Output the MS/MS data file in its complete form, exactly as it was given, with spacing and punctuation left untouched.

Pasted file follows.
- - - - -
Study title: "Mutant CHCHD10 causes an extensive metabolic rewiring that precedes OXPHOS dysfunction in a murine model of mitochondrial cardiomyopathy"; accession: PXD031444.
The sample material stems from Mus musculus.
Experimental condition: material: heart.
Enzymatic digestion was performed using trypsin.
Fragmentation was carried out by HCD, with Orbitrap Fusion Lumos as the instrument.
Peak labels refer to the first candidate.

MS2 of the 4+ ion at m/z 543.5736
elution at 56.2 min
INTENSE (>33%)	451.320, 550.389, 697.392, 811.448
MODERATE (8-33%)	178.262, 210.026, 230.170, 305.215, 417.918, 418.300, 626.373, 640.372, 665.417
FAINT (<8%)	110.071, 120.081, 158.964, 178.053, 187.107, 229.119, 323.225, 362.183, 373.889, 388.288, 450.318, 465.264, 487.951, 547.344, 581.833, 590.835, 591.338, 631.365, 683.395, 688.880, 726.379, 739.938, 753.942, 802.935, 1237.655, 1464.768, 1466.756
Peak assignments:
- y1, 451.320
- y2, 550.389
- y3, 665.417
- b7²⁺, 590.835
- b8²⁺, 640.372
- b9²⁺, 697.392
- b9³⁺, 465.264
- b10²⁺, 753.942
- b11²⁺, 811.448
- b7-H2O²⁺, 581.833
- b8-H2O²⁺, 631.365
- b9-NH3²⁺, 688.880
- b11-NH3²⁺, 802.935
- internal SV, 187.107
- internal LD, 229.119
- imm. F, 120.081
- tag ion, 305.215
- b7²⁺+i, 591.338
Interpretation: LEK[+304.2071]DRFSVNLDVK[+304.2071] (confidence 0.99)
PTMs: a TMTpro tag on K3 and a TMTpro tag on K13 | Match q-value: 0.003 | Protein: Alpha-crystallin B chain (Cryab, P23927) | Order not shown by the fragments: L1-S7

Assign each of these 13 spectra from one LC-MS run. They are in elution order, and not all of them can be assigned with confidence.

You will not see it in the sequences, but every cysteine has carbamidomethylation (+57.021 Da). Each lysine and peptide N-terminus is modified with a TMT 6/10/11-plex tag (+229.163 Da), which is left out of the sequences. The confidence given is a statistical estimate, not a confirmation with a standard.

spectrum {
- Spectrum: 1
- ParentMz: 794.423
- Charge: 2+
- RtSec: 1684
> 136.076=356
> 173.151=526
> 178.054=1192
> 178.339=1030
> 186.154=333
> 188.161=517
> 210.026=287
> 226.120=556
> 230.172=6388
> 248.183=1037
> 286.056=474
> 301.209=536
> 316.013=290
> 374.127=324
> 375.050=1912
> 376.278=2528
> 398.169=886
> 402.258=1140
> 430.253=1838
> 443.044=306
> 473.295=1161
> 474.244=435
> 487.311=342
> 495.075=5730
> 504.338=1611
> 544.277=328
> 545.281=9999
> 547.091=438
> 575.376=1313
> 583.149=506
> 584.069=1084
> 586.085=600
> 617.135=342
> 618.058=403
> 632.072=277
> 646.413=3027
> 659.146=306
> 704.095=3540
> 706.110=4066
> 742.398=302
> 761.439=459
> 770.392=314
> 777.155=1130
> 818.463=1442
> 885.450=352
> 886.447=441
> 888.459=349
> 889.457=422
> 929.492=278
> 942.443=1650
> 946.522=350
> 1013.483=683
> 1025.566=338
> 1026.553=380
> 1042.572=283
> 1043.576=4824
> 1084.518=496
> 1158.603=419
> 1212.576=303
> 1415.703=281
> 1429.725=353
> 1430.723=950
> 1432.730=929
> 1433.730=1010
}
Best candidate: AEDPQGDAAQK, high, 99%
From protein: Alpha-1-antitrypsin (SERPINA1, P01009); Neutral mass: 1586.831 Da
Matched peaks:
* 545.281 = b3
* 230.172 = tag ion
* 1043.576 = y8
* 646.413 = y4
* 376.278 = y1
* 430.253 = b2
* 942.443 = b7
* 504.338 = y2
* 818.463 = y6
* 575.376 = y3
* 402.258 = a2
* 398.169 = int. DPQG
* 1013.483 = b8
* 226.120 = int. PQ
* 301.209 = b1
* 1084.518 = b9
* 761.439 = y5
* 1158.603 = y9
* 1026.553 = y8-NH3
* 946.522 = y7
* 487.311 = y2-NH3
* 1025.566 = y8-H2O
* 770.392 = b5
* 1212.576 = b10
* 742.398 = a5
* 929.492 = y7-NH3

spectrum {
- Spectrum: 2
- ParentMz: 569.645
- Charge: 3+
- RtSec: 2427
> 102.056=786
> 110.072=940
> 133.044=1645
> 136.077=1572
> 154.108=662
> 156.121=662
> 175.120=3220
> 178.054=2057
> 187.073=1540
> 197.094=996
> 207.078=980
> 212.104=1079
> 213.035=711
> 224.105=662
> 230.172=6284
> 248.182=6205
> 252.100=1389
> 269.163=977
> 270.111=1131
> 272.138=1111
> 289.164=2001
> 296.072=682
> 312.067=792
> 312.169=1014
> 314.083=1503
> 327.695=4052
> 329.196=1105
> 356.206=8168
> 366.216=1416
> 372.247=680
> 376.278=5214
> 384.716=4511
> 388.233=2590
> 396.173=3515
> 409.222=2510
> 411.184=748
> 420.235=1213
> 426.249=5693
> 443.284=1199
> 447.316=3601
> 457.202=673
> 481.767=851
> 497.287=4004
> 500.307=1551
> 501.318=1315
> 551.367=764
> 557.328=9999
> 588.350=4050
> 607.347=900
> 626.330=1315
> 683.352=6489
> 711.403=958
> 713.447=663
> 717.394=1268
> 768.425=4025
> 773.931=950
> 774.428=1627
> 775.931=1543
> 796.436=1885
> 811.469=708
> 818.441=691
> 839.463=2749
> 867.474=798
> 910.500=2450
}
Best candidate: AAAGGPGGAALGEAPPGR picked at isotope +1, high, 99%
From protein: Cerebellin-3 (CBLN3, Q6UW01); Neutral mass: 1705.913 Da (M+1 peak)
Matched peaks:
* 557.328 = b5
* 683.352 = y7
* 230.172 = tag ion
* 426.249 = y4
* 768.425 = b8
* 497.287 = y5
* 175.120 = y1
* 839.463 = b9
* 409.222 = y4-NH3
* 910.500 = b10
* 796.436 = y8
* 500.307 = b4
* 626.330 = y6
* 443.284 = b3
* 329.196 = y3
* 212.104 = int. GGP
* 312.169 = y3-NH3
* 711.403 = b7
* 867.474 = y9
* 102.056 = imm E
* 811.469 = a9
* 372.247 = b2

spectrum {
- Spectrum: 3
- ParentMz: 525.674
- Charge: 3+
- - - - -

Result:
Study title: "Mutant CHCHD10 causes an extensive metabolic rewiring that precedes OXPHOS dysfunction in a murine model of mitochondrial cardiomyopathy"; accession: PXD031444.
The sample material stems from Mus musculus.
Experimental condition: material: heart.
Enzymatic digestion was performed using trypsin.
Fragmentation was carried out by HCD, with Orbitrap Fusion Lumos as the instrument.
Peak labels refer to the first candidate.

MS2 of the 4+ ion at m/z 543.5736
elution at 56.2 min
INTENSE (>33%)	451.320, 550.389, 697.392, 811.448
MODERATE (8-33%)	178.262, 210.026, 230.170, 305.215, 417.918, 418.300, 626.373, 640.372, 665.417
FAINT (<8%)	110.071, 120.081, 158.964, 178.053, 187.107, 229.119, 323.225, 362.183, 373.889, 388.288, 450.318, 465.264, 487.951, 547.344, 581.833, 590.835, 591.338, 631.365, 683.395, 688.880, 726.379, 739.938, 753.942, 802.935, 1237.655, 1464.768, 1466.756
Peak assignments:
- y1, 451.320
- y2, 550.389
- y3, 665.417
- b7²⁺, 590.835
- b8²⁺, 640.372
- b9²⁺, 697.392
- b9³⁺, 465.264
- b10²⁺, 753.942
- b11²⁺, 811.448
- b7-H2O²⁺, 581.833
- b8-H2O²⁺, 631.365
- b9-NH3²⁺, 688.880
- b11-NH3²⁺, 802.935
- internal SV, 187.107
- internal LD, 229.119
- imm. F, 120.081
- tag ion, 305.215
- b7²⁺+i, 591.338
Interpretation: LEK[+304.2071]DRFSVNLDVK[+304.2071] (confidence 0.99)
PTMs: a TMTpro tag on K3 and a TMTpro tag on K13 | Match q-value: 0.003 | Protein: Alpha-crystallin B chain (Cryab, P23927) | Order not shown by the fragments: L1-S7

Assign each of these 13 spectra from one LC-MS run. They are in elution order, and not all of them can be assigned with confidence.

You will not see it in the sequences, but every cysteine has carbamidomethylation (+57.021 Da). Each lysine and peptide N-terminus is modified with a TMT 6/10/11-plex tag (+229.163 Da), which is left out of the sequences. The confidence given is a statistical estimate, not a confirmation with a standard.

spectrum {
- Spectrum: 1
- ParentMz: 794.423
- Charge: 2+
- RtSec: 1684
> 136.076=356
> 173.151=526
> 178.054=1192
> 178.339=1030
> 186.154=333
> 188.161=517
> 210.026=287
> 226.120=556
> 230.172=6388
> 248.183=1037
> 286.056=474
> 301.209=536
> 316.013=290
> 374.127=324
> 375.050=1912
> 376.278=2528
> 398.169=886
> 402.258=1140
> 430.253=1838
> 443.044=306
> 473.295=1161
> 474.244=435
> 487.311=342
> 495.075=5730
> 504.338=1611
> 544.277=328
> 545.281=9999
> 547.091=438
> 575.376=1313
> 583.149=506
> 584.069=1084
> 586.085=600
> 617.135=342
> 618.058=403
> 632.072=277
> 646.413=3027
> 659.146=306
> 704.095=3540
> 706.110=4066
> 742.398=302
> 761.439=459
> 770.392=314
> 777.155=1130
> 818.463=1442
> 885.450=352
> 886.447=441
> 888.459=349
> 889.457=422
> 929.492=278
> 942.443=1650
> 946.522=350
> 1013.483=683
> 1025.566=338
> 1026.553=380
> 1042.572=283
> 1043.576=4824
> 1084.518=496
> 1158.603=419
> 1212.576=303
> 1415.703=281
> 1429.725=353
> 1430.723=950
> 1432.730=929
> 1433.730=1010
}
Best candidate: AEDPQGDAAQK, high, 99%
From protein: Alpha-1-antitrypsin (SERPINA1, P01009); Neutral mass: 1586.831 Da
Matched peaks:
* 545.281 = b3
* 230.172 = tag ion
* 1043.576 = y8
* 646.413 = y4
* 376.278 = y1
* 430.253 = b2
* 942.443 = b7
* 504.338 = y2
* 818.463 = y6
* 575.376 = y3
* 402.258 = a2
* 398.169 = int. DPQG
* 1013.483 = b8
* 226.120 = int. PQ
* 301.209 = b1
* 1084.518 = b9
* 761.439 = y5
* 1158.603 = y9
* 1026.553 = y8-NH3
* 946.522 = y7
* 487.311 = y2-NH3
* 1025.566 = y8-H2O
* 770.392 = b5
* 1212.576 = b10
* 742.398 = a5
* 929.492 = y7-NH3

spectrum {
- Spectrum: 2
- ParentMz: 569.645
- Charge: 3+
- RtSec: 2427
> 102.056=786
> 110.072=940
> 133.044=1645
> 136.077=1572
> 154.108=662
> 156.121=662
> 175.120=3220
> 178.054=2057
> 187.073=1540
> 197.094=996
> 207.078=980
> 212.104=1079
> 213.035=711
> 224.105=662
> 230.172=6284
> 248.182=6205
> 252.100=1389
> 269.163=977
> 270.111=1131
> 272.138=1111
> 289.164=2001
> 296.072=682
> 312.067=792
> 312.169=1014
> 314.083=1503
> 327.695=4052
> 329.196=1105
> 356.206=8168
> 366.216=1416
> 372.247=680
> 376.278=5214
> 384.716=4511
> 388.233=2590
> 396.173=3515
> 409.222=2510
> 411.184=748
> 420.235=1213
> 426.249=5693
> 443.284=1199
> 447.316=3601
> 457.202=673
> 481.767=851
> 497.287=4004
> 500.307=1551
> 501.318=1315
> 551.367=764
> 557.328=9999
> 588.350=4050
> 607.347=900
> 626.330=1315
> 683.352=6489
> 711.403=958
> 713.447=663
> 717.394=1268
> 768.425=4025
> 773.931=950
> 774.428=1627
> 775.931=1543
> 796.436=1885
> 811.469=708
> 818.441=691
> 839.463=2749
> 867.474=798
> 910.500=2450
}
Best candidate: AAAGGPGGAALGEAPPGR picked at isotope +1, high, 99%
From protein: Cerebellin-3 (CBLN3, Q6UW01); Neutral mass: 1705.913 Da (M+1 peak)
Matched peaks:
* 557.328 = b5
* 683.352 = y7
* 230.172 = tag ion
* 426.249 = y4
* 768.425 = b8
* 497.287 = y5
* 175.120 = y1
* 839.463 = b9
* 409.222 = y4-NH3
* 910.500 = b10
* 796.436 = y8
* 500.307 = b4
* 626.330 = y6
* 443.284 = b3
* 329.196 = y3
* 212.104 = int. GGP
* 312.169 = y3-NH3
* 711.403 = b7
* 867.474 = y9
* 102.056 = imm E
* 811.469 = a9
* 372.247 = b2

spectrum {
- Spectrum: 3
- ParentMz: 525.674
- Charge: 3+